On previous Lunar New Year holidays, Gelato Fu could be found lying on a beach in Bali, or exploring the Chinatowns of cities like Los Angeles. But this year, just like last year, Covid-19 has forced the 34-year-old accountant to spend the festival in her hometown—the southwestern Chinese city of Chongqing. “I was on a plane bound for Los Angeles on the eve of the festival in 2015. This year, I could only take my young daughter to see monkeys in a zoo in Chongqing,” she told Quartz.
Most people in China are in the same boat as Fu.
The Covid-19 outbreak thwarted travel during last year’s Lunar New Year holiday. While the country seemingly recovered quickly from the pandemic, international travel remains out of the question for most. And domestic travel in China, which had returned somewhat in recent months, is now restricted following a resurgence of cases in northern Chinese cities.
Beijing has required migrant workers wishing to travel back to their hometown to provide a negative Covid-19 test to local authorities in order to leave the city. Officials have also urged residents (link in Chinese) to “celebrate the new year where they are.” Those who manage to make it home likely face a two-week quarantine, depending on local rules. Covid-19 has once again dashed the hopes of many wishing to celebrate this year’s Lunar New Year with family in February.
China’s reimposed travel restrictions are prompting more people like Fu to travel like a tourist wherever they find themselves, leading to a rise in “nearcations” and weekend trips. Local authorities and travel agencies are making the most of the opportunity.
Curious travelers like Fu have been a major pillar of the global tourism industry for decades.
Visitors from China spent close to a combined $135 billion in countries such as Thailand, Vietnam, and the US in 2019, according to a report (some links in Chinese) released by the China Tourism Academy, a state-backed research institute. The number of Chinese tourists opting to go abroad during the Lunar New Year has also steadily increased, from around 5.2 million in 2015 to over 6.3 million in 2019, according to China’s tourism bureau.
With outbound travel off-limits since the outbreak, the desire for travel was redirected to local trips, leading parts of the sector to bounce back quickly before the recent wave of new cases. Trip.com Group, China’s largest online booking service provider (its platforms include Qunar.com and Skyscanner), reported substantial increases in revenue from accommodation bookings and transportation ticketing in the third quarter compared to the previous quarter. More than half of the rooms added to the Marriott system globally in the same quarter were also in the Asia Pacific region, with the “vast majority” of the deals taking place in China, an indicator of where the hotel expects to see the most future growth.
The China Tourism Academy expects that some of the high-end domestic destinations that target travelers now will remain attractive to locals even as overseas destinations start to open up. It believes visitors will be pickier about international trips once they experience high-quality service at home.
Indeed, local bodies are taking advantage of international travel restrictions to promote domestic destinations. The government has pushed cities like Hainan, dubbed China’s Hawaii, to open more duty-free shopping malls and increase the value of goods visitors can buy from the shops. Efforts like these have helped to divert the buying power of China’s rich back home. Hainan saw its sales of duty-free goods surge over 200% in the third quarter compared to the same period a year ago.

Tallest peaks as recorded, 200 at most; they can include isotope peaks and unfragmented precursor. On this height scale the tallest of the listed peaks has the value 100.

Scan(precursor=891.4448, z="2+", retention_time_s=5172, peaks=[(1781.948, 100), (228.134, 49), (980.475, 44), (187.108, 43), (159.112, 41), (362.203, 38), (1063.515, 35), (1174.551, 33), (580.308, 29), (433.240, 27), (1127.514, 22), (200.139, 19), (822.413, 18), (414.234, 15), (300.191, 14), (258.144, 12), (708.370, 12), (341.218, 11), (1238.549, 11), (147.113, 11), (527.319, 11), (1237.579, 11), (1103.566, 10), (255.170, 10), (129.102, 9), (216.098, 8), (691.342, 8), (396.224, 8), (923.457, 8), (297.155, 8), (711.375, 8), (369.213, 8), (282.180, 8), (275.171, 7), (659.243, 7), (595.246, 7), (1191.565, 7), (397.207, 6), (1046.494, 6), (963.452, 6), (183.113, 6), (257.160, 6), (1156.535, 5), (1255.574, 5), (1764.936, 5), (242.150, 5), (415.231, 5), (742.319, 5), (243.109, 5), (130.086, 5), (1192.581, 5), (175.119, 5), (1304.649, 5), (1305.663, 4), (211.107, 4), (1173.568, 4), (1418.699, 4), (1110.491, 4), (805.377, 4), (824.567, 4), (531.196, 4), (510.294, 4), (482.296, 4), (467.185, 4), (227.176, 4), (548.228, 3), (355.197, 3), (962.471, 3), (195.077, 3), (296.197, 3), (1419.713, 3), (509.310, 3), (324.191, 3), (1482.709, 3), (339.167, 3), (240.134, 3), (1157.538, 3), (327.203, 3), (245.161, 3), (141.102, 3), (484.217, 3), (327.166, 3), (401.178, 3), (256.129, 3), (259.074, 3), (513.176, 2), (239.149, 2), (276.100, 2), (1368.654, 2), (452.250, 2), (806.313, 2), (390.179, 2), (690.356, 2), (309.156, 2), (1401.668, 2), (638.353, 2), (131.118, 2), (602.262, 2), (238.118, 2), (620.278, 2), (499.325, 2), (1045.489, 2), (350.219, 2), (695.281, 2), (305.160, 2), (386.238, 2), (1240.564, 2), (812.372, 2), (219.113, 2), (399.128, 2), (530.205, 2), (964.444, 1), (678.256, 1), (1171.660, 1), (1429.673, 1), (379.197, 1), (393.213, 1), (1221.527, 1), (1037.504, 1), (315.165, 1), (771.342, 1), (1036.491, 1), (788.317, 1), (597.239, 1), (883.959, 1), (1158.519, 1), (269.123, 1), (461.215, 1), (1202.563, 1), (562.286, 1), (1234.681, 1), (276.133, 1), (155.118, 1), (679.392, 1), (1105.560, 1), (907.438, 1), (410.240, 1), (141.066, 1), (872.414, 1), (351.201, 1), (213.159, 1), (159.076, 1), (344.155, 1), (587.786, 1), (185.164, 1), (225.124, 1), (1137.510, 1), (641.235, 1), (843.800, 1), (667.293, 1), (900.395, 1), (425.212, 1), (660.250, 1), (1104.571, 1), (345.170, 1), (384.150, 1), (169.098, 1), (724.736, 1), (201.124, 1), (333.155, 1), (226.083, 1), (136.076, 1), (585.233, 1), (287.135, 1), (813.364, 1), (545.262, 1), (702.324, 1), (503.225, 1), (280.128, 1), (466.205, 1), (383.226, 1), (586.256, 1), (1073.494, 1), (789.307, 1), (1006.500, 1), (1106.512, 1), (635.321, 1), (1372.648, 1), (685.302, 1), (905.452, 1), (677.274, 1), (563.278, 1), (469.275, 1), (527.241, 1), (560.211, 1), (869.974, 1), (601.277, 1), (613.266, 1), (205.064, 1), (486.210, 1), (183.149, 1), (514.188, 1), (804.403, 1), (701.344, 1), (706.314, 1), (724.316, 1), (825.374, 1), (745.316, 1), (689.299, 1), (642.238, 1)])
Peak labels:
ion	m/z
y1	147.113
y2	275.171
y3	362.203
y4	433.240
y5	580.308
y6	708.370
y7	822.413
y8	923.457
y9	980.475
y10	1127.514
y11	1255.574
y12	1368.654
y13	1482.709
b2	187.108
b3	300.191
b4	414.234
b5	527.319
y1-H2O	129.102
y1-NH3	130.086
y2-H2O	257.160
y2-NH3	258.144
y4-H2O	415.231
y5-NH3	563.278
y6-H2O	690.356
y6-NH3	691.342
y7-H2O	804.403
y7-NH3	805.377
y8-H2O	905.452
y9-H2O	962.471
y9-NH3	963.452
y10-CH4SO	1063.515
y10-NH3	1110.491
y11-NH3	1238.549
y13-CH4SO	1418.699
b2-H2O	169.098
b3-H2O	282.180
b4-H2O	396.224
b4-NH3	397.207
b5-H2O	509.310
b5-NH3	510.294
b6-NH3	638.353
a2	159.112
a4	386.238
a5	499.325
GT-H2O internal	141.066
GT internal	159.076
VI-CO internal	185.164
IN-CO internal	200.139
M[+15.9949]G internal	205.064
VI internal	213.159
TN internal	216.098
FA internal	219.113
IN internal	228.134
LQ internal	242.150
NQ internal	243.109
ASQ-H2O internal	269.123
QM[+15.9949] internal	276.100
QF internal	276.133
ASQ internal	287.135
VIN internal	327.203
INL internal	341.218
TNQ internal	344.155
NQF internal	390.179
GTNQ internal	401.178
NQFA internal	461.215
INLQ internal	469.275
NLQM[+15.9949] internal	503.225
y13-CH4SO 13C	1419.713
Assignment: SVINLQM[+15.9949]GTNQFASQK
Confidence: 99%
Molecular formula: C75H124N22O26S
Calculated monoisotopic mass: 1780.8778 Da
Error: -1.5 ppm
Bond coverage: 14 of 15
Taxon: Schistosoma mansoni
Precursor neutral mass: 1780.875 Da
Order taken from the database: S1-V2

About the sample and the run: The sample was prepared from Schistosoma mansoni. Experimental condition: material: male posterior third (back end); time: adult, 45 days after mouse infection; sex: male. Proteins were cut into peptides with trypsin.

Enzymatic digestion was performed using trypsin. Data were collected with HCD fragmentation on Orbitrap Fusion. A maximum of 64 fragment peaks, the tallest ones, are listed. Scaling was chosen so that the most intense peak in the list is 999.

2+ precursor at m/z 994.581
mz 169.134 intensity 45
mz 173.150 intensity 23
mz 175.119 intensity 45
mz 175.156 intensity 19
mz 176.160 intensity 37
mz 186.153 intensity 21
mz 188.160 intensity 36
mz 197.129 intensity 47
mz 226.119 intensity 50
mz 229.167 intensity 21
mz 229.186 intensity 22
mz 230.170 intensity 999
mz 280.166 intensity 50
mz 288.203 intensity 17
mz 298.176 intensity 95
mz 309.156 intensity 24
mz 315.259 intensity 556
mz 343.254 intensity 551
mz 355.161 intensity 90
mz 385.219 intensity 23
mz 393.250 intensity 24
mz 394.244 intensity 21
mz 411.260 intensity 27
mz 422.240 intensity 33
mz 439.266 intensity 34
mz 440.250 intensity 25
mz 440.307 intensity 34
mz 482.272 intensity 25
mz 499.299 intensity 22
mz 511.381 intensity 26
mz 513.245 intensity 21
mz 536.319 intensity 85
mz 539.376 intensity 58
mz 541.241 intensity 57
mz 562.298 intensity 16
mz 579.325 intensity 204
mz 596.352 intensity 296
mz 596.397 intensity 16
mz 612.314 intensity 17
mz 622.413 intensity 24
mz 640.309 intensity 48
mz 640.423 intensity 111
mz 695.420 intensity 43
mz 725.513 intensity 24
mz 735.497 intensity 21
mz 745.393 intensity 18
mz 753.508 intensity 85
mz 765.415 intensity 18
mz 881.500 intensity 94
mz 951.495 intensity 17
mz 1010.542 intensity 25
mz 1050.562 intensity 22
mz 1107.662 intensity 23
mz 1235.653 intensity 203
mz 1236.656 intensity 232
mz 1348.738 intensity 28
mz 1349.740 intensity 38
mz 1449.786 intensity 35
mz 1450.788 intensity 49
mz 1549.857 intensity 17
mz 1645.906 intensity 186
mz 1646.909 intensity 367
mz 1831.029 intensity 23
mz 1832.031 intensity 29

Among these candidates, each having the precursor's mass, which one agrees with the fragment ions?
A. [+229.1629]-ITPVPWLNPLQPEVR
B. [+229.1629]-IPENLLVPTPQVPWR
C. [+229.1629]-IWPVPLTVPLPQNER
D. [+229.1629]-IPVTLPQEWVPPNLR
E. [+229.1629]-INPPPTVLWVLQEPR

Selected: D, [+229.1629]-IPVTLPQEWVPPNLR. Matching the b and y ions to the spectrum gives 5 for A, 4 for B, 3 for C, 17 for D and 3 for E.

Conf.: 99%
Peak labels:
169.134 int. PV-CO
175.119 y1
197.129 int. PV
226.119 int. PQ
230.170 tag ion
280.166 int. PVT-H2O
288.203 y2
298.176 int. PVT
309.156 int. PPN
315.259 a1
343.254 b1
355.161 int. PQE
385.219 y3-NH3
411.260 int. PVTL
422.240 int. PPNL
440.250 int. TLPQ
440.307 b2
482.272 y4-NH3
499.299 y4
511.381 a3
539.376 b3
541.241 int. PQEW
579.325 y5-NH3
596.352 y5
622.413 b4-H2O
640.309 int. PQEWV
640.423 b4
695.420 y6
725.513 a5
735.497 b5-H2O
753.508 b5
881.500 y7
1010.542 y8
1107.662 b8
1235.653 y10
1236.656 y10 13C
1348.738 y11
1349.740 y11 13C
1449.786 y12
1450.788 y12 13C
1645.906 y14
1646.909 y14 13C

China has also been trialing shorter working weeks in some places to allow people more time to travel locally, in an effort to revive the local economy.
Travel agencies have been promoting local destinations for citizens, including patriotic routes that trace the history of the Communist party and some of its most prominent figures. One such route by major travel agency Spring International Travel Service, based in Shanghai, is named “patriotism around us” (link in Chinese) and is tailored for students who can’t go back home this winter due to the outbreak. A tour guide takes participants on “a wander around in the city” to learn about communist “revolutionary figures, and the achievements of China’s market reform policies,” according to the company.
Destinations such as the Zaoyuan Revolutionary Site of Yan’an, a major base of the party before it established the communist country in 1949, have also become a popular choice (link in Chinese) for local families during this Lunar New Year, according to Trip.com Group.
Meanwhile, zoos, museums, botanical gardens, and theme parks in cities have also seen an uptick in interest from local residents, according to the Trip.com Group. Venues such as the Shanghai Disney Park and the terra cotta warrior-filled mausoleum site of China’s first emperor Qinshihuang in the city of Xi’an have attracted the most attention from local residents.
This year, Fu and her family plan to drive to a remote district in Chongqing to visit a safari park during the Lunar New Year holiday. She’s looking forward to the spring, when a new airport will open in the nearby Xiannüshan mountain, a popular venue for local residents to escape from the heat during summer. The airport will cut the travel time for visitors from Chongqing from a two-and-half-hour drive to a 30-minute flight.
Fu says she does not expect to be able to travel outside China until 2024, despite itching to do so. “The number of coronavirus cases is still high in other countries, and the coverage of the vaccines also doesn’t seem to be wide enough yet,” she says. “But when the pandemic is over, my top destinations would be Florence and Sicily in Italy.”